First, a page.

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Efficiently Studying Organic Chemistry for students of chemistry, biochemistry, biology, pharmacy, and medicine von Breitmaier, Eberhard (eBook)

  • Erscheinungsdatum: 24.02.2016
  • Verlag: Georg Thieme Verlag KG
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Efficiently Studying Organic Chemistry

Study the essentials of organic chemistry efficiently! This e-book for bachelor and master students facilitates effective learning and is renowned for the quality of its content: 85 short chapters present each topic concisely, including questions for self-examination. Based on the author's long teaching experience, this book has been developed from lecture scripts of courses held in the USA and in Germany. It comprises the molecular orbital model to explain covalent bonding in organic molecules, the classes of organic compounds including natural products, polymers and biopolymers, basic concepts (orbital hybridization, resonance, aromaticity), types and mechanisms of organic reactions, and essential aspects of molecular structure such as atom connectivities, skeletal isomerism, conformation, configuration and chirality. The updated 2nd edition includes 4 new chapters on Selectivity and Specificity of Organic Reactions, Planning Organic Syntheses, Carbon-13 NMR, and two-dimensional NMR.


    Format: PDF
    Kopierschutz: AdobeDRM
    Seitenzahl: 256
    Erscheinungsdatum: 24.02.2016
    Sprache: Englisch
    ISBN: 9783132402652
    Verlag: Georg Thieme Verlag KG
    Größe: 5792 kBytes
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Efficiently Studying Organic Chemistry

16 Additions to Alkenes

Additions of molecules such as HX or X2 to the CC double bond are typical reactions of alkenes and the reverse of eliminations ( Chapters 11.1 , 11.2 , 15.1 ).
16.1 Addition of Hydrogen (Catalytic Hydrogenation)

Catalytic hydrogenation of alkenes to provide alkanes involves the addition of hydrogen to a CC double bond in the presence of a group 10 metal (Ni, Pd, Pt) as catalyst. As illustrated in Fig. 12.1 , the catalyst decreases the activation barrier of hydrogenation and thus the reaction proceeds more rapidly. The hydrogen molecule, activated at the surface of the catalyst, collides as a whole with the CC double bond, forming a cyclic transition state to induce a four-center reaction . Thus, after having added from one side of the CC double bond, both hydrogen atoms are attached at the same side of the CC double bond meaning that they will adopt a syn arrangement ( syn- or cis- addition). This stereospecificity, however, is undetectable in open-chain alkanes because of free rotation about the CC single bond arising from the hydrogenation.
16.2 Addition of Bromine (Bromination)

The addition of brownish-red bromine to an alkene giving an ,beta-dibromoalkane decolorizes the solution and thereby indicates the presence of a CC double bond. The mechanism of bromination starts with a polarization of the bromine molecule upon collision with the alkene, resulting in a transition state which is converted into an intermediate three-membered cyclic bromonium ion with loss of a bromide anion. This bromide anion adds from the backside of the bulky bromonium ion ( anti- or trans- addition), opening the strained three-membered ring to yield an ,beta-dibromoalkane.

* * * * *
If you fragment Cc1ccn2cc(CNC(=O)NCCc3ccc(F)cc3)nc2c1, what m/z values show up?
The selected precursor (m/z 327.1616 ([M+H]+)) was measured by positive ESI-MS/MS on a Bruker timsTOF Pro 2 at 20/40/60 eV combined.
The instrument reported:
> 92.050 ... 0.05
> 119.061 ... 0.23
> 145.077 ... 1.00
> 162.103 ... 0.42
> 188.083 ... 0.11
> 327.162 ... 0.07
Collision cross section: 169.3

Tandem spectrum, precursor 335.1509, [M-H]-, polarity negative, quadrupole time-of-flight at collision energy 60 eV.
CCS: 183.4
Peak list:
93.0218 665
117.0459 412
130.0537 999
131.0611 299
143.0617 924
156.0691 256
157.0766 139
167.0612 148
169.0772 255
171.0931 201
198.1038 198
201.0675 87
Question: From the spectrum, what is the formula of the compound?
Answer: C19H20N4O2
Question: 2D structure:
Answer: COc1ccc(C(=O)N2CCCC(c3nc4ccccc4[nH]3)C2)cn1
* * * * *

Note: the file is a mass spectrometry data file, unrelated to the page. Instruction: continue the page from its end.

The stereospecificity of this reaction is not detectable for open-chain alkenes because of free rotation about the newly formed CC single bond, so that 2,3-dibromobutane is obtained by bromination of both configurational isomers of 2-butene:

Chlorination of alkenes also follows the mechanism of bromination, involving an intermediate three-membered halonium ion. Fluorine is too reactive for a controlled reaction: all bonds are attacked and thus mixtures of compounds are produced. Iodinations proceed too slowly to be of synthetic significance.
16.3 Electrophilic Addition of Hydrogen Halide (Hydrohalogenation)

Hydrogen halides (HCl, HBr, HI) add to alkenes yielding alkyl halides. This reaction, called hydrohalogenation of alkenes, follows a stepwise ionic mechanism involving the proton of the hydrogen halide as an electrophile : In the first step, the electrophilic proton adds to the CC double bond ( electrophilic addition ), thus generating an intermediate carbenium ion which reacts with the halide anion in a fast reaction of the ions to produce the haloalkane (alkyl halide).

Ethene (H2C=CH2) is readily hydrochlorinated to give chloroethane (H3C-CH2-Cl). Hydrohalogenation of an unsymmetrically substituted alkene, such as propene in the simplest case, may produce two structural isomers of the resulting alkyl halides, with different positions of the halogens, called regioisomers . Thus, hydrobromination of propene may produce the regioisomers 2-bromopropane and 1-bomopropane:

The regioselectivity of hydrohalogenation, favoring one and discriminating against the other product, is predicted by the MARKOVNIKOV rule: Electrophilic addition preferentially involves the most stable carbenium ion. Since the relative stability of radicals ( Chapter 13.2 ) as well as of carbenium ions increases with increasing alkylation, the 2-propyl cation is more stable than th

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